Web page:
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Industry 4.0: innovate or die

Industry 4.0- innovate or dieBy Peter McGurk, Stefanini’s Director of Field Services & Digital Workplace

“Volatility, uncertainty, complexity and ambiguity.” These are the things that now define the business landscape, according to Stefanini CEO (EMEA) Manuel Frade’s introductory presentation at our two-day Industry 4.0 event in Brussels in May. His reflections certainly resonated with listening delegates from the top tier of European manufacturing, who were drawn to the forum precisely by the digital disruption of the fourth industrial revolution, which has dramatically changed the game for companies across all sectors.

Stefanini has advocated for some time that the best response to this unstable and, at times, intimidating new world is bold innovation – meeting the challenge of the future head-on by embracing new technologies and ways of working. We’re in agreement with Mark Payne, founder of innovation consultancy Fahrenheit 212, who is renown for his belief that innovation is synonymous with growth, and we would absolutely stand behind his assertion that “Companies that aren’t innovating aren’t growing”. In fact we’re convinced that companies who don’t innovate won’t only stagnate, but potentially fail, which is why we’ve been keen to emphasise the benefits of embracing Industry 4.0.

But we’re aware that while increasing numbers of companies are becoming persuaded of the benefits of embracing Industry 4.0, there is still much uncertainty around how they should actually go about that task. So, the Brussels event was designed to progress the conversation to the next stage. It was a recognition, as one of our speakers shared, of the fact that “Strategy, not technology, drives digital transformation” and that clear planning for future change was a vital first step towards the innovation we all know is necessary for survival. The key message that emerged from the event is this: true innovation, a full embracing of the fourth industrial revolution, is not just about changing the way your business functions – but changing the way your business thinks.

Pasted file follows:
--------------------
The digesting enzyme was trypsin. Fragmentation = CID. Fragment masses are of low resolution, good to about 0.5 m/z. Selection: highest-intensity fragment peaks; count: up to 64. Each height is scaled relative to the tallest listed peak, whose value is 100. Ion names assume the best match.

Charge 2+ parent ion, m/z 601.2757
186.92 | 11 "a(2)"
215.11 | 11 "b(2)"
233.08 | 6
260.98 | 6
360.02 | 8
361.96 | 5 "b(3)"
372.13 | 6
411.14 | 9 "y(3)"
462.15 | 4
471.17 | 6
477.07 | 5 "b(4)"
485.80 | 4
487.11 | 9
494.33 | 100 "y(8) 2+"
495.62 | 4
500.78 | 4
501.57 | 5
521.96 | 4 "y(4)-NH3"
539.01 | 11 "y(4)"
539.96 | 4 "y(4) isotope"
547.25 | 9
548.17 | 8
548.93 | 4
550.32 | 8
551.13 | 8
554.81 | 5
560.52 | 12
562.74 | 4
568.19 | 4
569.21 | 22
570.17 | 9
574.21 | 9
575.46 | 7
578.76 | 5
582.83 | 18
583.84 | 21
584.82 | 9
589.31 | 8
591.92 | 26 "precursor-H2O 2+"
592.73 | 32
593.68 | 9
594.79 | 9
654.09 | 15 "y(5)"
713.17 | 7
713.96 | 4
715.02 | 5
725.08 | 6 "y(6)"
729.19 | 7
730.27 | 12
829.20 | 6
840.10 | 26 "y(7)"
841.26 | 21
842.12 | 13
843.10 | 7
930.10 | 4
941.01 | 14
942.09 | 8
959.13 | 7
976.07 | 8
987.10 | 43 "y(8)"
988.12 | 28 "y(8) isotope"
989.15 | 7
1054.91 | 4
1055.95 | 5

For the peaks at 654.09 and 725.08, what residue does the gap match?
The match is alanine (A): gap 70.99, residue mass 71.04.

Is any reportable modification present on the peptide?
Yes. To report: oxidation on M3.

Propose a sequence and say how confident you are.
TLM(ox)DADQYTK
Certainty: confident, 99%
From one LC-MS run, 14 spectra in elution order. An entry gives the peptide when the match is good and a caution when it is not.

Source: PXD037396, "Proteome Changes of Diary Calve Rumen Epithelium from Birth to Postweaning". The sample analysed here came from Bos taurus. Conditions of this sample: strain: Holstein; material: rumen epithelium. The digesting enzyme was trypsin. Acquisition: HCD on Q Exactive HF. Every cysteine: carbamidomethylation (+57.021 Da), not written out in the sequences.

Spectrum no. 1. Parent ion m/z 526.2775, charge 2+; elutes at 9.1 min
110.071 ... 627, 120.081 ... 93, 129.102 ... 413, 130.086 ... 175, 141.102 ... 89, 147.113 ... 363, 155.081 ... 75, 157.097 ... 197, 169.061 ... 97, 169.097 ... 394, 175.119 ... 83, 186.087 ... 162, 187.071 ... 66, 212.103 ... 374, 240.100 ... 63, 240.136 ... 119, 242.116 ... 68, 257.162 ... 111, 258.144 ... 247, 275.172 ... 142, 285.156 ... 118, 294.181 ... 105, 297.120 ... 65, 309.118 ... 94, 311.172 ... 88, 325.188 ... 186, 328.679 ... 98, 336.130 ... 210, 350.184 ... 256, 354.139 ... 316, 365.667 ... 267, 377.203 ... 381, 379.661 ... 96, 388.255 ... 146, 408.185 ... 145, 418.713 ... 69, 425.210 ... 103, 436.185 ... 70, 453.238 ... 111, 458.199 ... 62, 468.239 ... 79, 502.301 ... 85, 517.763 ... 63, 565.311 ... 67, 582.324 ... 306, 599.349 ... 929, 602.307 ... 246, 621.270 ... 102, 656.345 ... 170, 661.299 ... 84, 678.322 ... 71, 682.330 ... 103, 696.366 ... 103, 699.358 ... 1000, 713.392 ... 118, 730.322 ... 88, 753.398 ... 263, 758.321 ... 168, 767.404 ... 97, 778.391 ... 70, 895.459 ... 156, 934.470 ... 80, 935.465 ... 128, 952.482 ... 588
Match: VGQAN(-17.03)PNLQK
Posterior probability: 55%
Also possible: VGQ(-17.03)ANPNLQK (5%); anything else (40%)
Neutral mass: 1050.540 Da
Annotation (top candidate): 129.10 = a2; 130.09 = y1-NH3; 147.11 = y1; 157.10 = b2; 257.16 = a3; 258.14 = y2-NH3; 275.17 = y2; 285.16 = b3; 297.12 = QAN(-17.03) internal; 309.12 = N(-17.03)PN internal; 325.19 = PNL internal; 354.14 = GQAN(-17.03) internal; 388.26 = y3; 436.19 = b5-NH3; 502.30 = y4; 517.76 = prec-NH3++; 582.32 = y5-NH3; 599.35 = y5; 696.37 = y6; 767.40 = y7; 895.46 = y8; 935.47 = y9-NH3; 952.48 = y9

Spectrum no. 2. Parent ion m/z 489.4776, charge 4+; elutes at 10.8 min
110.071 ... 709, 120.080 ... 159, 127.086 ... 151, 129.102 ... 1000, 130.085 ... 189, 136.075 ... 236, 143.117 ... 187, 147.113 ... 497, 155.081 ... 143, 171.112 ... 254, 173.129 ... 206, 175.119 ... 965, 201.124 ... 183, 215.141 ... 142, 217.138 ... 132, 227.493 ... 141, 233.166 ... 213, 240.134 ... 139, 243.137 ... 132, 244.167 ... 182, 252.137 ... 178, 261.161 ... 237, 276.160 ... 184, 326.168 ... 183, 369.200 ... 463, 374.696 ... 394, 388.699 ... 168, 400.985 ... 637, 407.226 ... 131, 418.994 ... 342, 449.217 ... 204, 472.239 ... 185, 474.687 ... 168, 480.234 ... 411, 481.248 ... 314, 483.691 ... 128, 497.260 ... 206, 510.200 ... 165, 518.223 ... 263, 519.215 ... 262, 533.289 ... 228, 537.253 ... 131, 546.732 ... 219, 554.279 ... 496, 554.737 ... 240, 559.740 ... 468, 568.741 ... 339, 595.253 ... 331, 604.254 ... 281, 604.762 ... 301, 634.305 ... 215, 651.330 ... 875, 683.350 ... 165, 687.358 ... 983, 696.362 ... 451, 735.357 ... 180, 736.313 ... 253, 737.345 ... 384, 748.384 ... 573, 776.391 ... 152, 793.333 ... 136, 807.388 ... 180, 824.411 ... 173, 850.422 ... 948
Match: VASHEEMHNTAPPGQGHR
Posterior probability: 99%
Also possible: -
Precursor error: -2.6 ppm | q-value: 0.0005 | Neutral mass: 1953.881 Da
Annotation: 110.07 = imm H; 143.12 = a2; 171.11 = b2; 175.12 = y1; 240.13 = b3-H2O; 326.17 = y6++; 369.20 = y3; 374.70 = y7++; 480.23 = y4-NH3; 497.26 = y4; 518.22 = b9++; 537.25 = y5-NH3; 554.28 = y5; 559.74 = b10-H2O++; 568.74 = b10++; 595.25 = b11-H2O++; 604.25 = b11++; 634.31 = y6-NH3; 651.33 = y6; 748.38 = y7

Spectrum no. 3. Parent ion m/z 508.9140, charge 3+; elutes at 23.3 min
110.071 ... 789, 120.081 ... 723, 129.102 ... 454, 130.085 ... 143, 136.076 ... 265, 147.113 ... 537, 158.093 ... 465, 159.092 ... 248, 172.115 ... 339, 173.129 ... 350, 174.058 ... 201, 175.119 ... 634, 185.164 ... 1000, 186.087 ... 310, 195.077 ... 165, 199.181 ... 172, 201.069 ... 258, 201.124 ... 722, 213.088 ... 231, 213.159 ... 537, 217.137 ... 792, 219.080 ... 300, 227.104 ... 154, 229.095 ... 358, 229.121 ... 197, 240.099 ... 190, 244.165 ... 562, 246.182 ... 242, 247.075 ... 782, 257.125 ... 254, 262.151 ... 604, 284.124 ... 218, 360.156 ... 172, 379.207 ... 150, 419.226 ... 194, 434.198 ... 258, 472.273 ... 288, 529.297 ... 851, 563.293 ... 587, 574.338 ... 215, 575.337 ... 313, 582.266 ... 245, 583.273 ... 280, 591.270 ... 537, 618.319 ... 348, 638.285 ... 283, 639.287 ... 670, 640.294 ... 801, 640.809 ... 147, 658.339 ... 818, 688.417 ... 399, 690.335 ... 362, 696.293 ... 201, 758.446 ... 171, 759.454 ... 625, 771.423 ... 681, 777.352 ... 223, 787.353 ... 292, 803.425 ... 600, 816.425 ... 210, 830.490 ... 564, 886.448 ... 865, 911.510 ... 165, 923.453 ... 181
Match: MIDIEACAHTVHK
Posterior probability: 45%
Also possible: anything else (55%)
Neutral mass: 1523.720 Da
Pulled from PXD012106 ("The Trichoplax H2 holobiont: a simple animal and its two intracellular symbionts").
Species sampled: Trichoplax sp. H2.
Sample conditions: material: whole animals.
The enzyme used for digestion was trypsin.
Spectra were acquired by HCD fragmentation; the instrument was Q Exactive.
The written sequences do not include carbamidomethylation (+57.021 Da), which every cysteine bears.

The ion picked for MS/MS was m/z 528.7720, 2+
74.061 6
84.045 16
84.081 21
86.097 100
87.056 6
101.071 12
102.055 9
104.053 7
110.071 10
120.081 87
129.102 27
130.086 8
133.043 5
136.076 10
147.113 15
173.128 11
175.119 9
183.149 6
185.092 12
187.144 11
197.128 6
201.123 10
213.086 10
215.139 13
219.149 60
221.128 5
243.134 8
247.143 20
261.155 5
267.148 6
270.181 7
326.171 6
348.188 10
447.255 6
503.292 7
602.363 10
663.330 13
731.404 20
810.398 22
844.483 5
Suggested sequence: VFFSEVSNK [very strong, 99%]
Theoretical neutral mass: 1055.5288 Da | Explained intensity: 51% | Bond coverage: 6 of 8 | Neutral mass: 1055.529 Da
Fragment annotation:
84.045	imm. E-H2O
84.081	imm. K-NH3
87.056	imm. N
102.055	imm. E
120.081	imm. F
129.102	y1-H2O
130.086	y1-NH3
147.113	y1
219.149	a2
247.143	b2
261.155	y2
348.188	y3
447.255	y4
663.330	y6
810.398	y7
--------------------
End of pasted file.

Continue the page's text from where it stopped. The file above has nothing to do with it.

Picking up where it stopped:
We’ve seen positive examples of businesses beginning to apply new technologies to their processes, engaging with activity like smart manufacturing, digital twinning and Digital Performance Management. It’s hugely exciting to see these innovations having a real-life impact, saving companies time and money while improving their employee care. But digital transformation needs to go beyond that. Its future involves more than just digital competence and usage. It refers to the fundamental changes associated with the application of digital technology in all aspects of human society. So, businesses should make way for change at a fundamental level.

A guest speaker at the Brussels event, Paul Miller from Forrester Research, identified a gap in vision. Paul’s presentation revealed that early IoT projects focussed on instrumenting existing workflows. The drivers highlighted were internal (cost and efficiency), the actors were operational executives and the technology organisation (and CIO) had little visibility or control. However, Paul defined the real opportunity with Industry 4.0 as a focus for the whole business. The drivers should be external (winning, serving and retaining customers) and the actors bridge IT, OT and lines of business. He acknowledged that the shift from product and service to outcome and experience is considerable. Customer-centric outcomes and experiences are the objective of digital transformation and if we fail to recognise this, we miss what’s at the heart of the change.

A recent global study measuring businesses’ levels of maturity in digital operations  discovered that EMEA companies are trailing worryingly far behind the curve. The study classified businesses in terms of being digital novices, followers, innovators, or champions of digital innovation. With 52% of regional organisations in the innovator or champion category, APAC is clearly leading the way, followed closely by the Americas. However, 75% of businesses fall into the novice or follower categories, with only 5% regarded as digital champions. In an increasingly global market that’s a sobering place to find ourselves.

So it’s clear that ‘innovate or die’ isn’t just a catchy saying – it’s the reality for your business right now. So which is it going to be?